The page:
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The evolution of HDTV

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  1. Introduction: History
  2. The mechanical television history
    1. Paul Nikpow
    2. John Baird
    3. Charles Jenkins
    4. Vladimir Kosma Zworykin
    5. Philo T. Fransworth
    6. Louis Parker
    7. Marvin Middlemark
  3. Color TV and remote controls
  4. The proposition to bring MUSE to the USA
  5. The HDTV
    1. How does it work ?
    2. HDTV sound
  6. Sources

It all began when a 20year old German student, Paul Nikpow, put forward his theory of the ?rotating disk'. The inventors tried to build a mechanical television system based on either this theory or tried to build an electronic television system by using a cathode ray tube. The invention of the TV didn't happen overnight, it was a result of the contribution of various people spread over a number of years. Below is a history of the development of the Television with reference to the contributors of its development. Paul Nikpow: he was the pioneer in this field and sparked off the development process. He devised the ?rotating disk' or the ?Nikpow disk' in 1884; this could transmit pictures over wires.

[...] It had to be made digital in order to fit into the channels while the Japanese version was Analog. The first demonstration of HDTV in the United States took place in 1981 and generated a great deal of interest. The father of the HDTV in USA is said to be Joseph Flaherty. He is now the senior vice president of the CBS. To help consumers deal with the mounting tide of HDTV-related questions, the FCC created a consumer website http://www.dtv.gov in October 2004. [...]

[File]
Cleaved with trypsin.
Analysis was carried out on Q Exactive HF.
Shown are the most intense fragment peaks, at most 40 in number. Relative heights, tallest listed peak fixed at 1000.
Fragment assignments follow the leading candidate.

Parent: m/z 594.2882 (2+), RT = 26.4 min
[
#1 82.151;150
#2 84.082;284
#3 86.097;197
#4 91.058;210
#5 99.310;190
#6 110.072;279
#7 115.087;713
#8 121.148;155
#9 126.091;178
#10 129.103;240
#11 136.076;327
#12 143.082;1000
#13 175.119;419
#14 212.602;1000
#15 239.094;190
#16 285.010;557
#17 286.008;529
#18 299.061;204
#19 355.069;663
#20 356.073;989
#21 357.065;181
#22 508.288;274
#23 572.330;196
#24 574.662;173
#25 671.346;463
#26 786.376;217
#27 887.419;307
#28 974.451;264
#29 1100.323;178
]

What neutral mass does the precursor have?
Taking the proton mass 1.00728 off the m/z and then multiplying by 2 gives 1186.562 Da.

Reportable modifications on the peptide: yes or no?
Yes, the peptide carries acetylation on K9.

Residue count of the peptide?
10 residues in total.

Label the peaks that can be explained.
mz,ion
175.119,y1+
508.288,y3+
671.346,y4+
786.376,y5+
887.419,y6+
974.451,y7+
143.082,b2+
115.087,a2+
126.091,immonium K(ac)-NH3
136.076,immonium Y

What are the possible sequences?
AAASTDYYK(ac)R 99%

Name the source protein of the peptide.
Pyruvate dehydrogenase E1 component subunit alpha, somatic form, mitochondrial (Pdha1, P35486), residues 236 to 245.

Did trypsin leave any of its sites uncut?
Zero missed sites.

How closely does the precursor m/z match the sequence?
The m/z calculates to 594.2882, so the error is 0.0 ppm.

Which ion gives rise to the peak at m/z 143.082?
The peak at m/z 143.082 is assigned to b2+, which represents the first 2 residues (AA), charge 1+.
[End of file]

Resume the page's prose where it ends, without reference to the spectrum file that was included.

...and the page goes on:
[...] Examples of true HDTV sources are: 1. Off-air ATSC receivers using HDTV 2. Digital cable Set Top Boxes (STB) that offer HDTV service 3. Digital satellite receivers that offer HDTV service (i.e. DirecTV, DISH Network, et al.) 4. Windows Media High Definition Video 5. HD-DVD and Blu-Ray DVD players Examples of EDTV sources are: 1. DVD players featuring DVI / HDMI outputs (with built-in HDTV scalars) 2. Video image processors (scalers) 3. Digital cable Set Top Boxes (STB) that offer EDTV service 4. [...]


[...] HDTV sound It offers better sound quality as most HDTVs offer Digital Dolby surround Sound which uses five tracks instead of the usual two. In addition to the amazing clarity of the images you could attach a sound system that'll put you right in the middle of the movie. HDTV generally features Dolby Digital 5.1 which means five speakers and one subwoofer. Two speakers in the front and two in the rear, one either above or below the TV and the subwoofer can be placed anywhere. [...]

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